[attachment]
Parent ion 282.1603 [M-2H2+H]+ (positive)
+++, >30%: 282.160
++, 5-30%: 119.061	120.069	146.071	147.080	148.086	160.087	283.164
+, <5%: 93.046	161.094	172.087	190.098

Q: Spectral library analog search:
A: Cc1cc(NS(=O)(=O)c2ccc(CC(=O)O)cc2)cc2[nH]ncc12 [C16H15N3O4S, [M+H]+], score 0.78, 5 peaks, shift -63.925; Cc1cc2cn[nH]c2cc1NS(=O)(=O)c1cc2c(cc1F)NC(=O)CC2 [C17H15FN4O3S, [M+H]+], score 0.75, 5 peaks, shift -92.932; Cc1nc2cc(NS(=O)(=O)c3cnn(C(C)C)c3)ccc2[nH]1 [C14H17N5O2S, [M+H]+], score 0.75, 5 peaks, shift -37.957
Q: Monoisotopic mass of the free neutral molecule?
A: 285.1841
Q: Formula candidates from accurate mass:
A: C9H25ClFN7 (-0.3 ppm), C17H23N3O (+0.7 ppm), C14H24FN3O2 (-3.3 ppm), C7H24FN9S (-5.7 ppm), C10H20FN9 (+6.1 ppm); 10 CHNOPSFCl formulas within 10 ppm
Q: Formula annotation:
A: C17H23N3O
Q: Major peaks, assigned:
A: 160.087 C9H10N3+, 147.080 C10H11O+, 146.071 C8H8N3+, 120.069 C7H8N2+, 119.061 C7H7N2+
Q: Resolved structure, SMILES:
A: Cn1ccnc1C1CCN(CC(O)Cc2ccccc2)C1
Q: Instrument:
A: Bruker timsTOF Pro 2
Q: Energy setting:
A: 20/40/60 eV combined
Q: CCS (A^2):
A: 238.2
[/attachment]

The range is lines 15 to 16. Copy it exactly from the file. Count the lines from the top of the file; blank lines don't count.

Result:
Q: Resolved structure, SMILES:
A: Cn1ccnc1C1CCN(CC(O)Cc2ccccc2)C1